Recently listening to eminent Jungian Analyst James Hollis lecture from his book, What Matters Most, he raised the issue of fate and suggested we are faced by the limiting powers of fate as well as the developmental power of destiny. The result – we may set off in one direction and end up somewhere else.
Recently while developing a story for ZenMen, (my blog on my previous life as an advertising guy) I encountered a story within a story. It concerned my promotion to manager of the agency with whom I worked. I was sitting across from the President of McGavins Foods while my boss disseminated the news of his retirement and my move up. My client was making a series of positive affirmations and congratulations; needless to say it was one of the more positive moments in my career. Little did I know how far apart destiny would take us.
My client and I shared many similarities. We had both grown up in England, had attended institutions incongruously named public school, actually a private institution where the ruling class were generally educated. Evelyn Waugh once quoted that “anyone who has been to an English public school will always feel comparatively at home in prison” a sentiment that mirrors my own
We were both in our mid forties, smart, successful and at a point where the world was our oyster. The prospect of continued success and growth in the corporate world appeared certain.
Yet within two years I had given it all up, fallen impetuously in love with a younger woman: left my job, my wife and home, my friends and cashed in all my airline points for two first class tickets around the world.
He continued on the predetermined path of commercial success moving from promotion to promotion eventually running the largest brewer in the world and building a legacy to his own success – a 47,000 square foot stately home titled Chelster Hall costing $45 million in Oakville, Ontario.
This moment, a fragment in time that occurred in 1989 brought home once again the fascinating relationship between fate and choice. Hollis would argue that much of what happens to us is outside the sphere of our conscious awareness. In hindsight my course of action at that time seems to verge on the lunatic and I do not recall making a conscious choice. It was as though I was swept away and recall no hesitation or sense of doubt.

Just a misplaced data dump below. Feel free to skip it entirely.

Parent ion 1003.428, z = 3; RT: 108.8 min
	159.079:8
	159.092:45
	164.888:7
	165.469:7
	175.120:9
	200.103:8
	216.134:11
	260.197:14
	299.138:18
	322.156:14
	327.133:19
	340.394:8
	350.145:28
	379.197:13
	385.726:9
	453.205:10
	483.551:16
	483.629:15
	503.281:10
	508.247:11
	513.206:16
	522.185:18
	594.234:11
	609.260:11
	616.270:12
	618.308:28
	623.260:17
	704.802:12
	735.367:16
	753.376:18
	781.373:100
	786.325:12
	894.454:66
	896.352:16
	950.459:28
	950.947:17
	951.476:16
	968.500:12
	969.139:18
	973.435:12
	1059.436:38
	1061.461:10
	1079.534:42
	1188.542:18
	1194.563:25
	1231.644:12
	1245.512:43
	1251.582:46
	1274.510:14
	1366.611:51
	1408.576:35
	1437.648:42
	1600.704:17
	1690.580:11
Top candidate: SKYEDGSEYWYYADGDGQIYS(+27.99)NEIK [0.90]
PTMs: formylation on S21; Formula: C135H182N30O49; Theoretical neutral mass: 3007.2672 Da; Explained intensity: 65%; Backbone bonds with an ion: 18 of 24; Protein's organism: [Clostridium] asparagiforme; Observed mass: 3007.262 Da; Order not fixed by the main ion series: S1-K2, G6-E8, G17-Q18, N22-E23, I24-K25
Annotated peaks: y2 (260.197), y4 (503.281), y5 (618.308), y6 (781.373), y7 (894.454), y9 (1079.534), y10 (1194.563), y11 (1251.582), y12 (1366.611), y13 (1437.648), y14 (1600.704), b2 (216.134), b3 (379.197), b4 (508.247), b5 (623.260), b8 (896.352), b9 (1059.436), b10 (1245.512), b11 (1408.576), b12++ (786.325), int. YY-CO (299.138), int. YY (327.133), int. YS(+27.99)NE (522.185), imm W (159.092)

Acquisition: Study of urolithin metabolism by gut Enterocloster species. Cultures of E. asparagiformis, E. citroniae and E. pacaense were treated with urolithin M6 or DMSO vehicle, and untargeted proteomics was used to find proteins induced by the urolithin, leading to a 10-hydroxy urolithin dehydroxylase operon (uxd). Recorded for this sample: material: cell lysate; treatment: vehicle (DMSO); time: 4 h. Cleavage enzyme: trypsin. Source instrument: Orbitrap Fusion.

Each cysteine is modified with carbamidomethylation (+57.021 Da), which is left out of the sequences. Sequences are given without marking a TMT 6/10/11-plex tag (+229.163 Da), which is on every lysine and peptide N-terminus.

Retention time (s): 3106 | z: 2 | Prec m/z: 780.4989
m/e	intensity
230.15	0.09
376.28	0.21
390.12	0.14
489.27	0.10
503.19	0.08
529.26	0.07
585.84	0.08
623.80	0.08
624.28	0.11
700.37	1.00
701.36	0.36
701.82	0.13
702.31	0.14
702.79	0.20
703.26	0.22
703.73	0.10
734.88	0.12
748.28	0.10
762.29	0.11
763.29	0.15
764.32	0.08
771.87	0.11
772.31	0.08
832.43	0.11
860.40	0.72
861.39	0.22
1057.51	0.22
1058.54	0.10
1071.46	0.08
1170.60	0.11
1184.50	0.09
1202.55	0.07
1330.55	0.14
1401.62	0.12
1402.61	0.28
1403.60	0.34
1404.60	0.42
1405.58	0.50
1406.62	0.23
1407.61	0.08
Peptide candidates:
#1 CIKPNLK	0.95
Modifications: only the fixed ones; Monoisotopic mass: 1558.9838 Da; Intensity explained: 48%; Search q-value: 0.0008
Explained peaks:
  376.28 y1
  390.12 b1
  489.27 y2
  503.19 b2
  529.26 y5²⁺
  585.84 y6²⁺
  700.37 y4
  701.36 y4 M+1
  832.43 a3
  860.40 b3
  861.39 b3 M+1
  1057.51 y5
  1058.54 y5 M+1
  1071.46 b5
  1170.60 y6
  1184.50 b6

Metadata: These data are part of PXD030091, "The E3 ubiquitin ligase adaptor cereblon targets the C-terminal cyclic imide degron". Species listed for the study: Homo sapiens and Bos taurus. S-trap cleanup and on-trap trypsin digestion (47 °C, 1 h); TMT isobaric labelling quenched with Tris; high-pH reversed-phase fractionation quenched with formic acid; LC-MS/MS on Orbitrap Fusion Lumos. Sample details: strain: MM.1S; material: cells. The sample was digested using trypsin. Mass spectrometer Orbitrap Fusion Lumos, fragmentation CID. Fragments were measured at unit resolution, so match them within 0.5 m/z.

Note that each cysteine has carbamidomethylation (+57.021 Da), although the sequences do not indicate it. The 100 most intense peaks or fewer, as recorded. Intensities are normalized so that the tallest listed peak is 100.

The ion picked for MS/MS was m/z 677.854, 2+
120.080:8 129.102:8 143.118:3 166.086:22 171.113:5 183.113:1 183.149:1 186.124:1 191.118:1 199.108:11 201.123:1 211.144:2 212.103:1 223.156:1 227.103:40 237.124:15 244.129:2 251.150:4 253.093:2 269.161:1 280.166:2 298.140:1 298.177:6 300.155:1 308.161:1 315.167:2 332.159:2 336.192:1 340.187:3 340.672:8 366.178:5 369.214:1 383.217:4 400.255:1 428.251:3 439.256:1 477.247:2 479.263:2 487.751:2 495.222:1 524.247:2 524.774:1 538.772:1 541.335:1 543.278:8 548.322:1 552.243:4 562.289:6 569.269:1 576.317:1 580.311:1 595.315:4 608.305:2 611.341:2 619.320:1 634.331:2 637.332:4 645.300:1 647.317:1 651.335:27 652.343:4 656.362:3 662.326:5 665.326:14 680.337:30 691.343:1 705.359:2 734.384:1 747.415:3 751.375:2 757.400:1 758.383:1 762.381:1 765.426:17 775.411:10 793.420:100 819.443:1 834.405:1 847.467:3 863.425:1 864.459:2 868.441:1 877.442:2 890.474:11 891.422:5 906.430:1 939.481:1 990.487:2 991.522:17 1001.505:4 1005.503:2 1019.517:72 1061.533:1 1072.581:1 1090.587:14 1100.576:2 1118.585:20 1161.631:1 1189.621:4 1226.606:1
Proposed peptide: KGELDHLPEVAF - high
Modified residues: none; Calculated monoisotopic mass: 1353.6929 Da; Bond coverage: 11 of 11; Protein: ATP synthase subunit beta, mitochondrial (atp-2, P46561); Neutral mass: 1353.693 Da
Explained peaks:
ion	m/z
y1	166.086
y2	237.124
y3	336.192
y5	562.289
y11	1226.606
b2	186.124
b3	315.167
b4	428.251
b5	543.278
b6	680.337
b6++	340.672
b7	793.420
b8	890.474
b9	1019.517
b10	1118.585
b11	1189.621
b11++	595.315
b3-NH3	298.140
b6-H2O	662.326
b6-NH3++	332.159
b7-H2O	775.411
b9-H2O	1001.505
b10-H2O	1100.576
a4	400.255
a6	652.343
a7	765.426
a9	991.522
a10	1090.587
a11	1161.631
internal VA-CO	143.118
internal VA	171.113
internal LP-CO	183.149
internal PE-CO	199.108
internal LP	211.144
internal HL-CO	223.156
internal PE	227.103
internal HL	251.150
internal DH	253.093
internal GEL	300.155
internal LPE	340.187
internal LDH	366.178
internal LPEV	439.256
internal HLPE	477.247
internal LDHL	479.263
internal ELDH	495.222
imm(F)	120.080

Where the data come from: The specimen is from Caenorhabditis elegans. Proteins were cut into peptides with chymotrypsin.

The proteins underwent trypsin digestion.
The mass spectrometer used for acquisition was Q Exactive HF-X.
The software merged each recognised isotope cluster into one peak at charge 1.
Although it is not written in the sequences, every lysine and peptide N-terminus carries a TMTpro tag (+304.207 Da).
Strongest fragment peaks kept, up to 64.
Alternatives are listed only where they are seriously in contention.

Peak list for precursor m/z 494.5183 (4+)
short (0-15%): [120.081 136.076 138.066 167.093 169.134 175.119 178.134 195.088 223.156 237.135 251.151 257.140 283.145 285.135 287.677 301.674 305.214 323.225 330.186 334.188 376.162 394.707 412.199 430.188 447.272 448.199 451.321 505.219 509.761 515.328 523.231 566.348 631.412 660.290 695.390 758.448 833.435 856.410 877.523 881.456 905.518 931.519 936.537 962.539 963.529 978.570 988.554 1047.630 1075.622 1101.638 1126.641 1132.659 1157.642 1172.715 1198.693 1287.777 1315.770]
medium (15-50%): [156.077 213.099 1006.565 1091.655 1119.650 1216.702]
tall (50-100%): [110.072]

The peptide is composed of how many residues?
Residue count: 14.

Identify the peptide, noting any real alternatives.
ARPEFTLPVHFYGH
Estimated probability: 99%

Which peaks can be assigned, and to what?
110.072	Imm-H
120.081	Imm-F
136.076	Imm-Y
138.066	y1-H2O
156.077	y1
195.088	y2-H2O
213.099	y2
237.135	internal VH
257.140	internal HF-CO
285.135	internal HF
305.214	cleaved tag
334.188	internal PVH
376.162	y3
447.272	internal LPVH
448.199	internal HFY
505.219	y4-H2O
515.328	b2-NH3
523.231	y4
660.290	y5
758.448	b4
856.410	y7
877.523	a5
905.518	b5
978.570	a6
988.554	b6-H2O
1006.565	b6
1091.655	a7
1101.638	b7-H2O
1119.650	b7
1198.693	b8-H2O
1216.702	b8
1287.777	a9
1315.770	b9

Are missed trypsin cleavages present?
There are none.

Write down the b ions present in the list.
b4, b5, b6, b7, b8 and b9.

The ancient Greeks believed that there was an ultimate agency that predetermines the course of events. Was there an unconscious energy prompting me to act in such an irrational manner?
Four years later an observer could have argued that I had made a really bad decision. The love of my life left me and my life was in tattered ruins. It is as though fate ordained that I leave the comfort of the status quo for a bold new adventure.
Kahil Gibran in his masterpiece The Prophet says, “your pain is the breaking of the shell that encloses your understanding,” It is clear to me today that this was when the true journey of the second half of my life began. Like a deer in the headlights I had no idea what was coming or where I was going. Little did I know that this was the first step in the journey of a cynical type A advertising executive becoming a spiritual coach.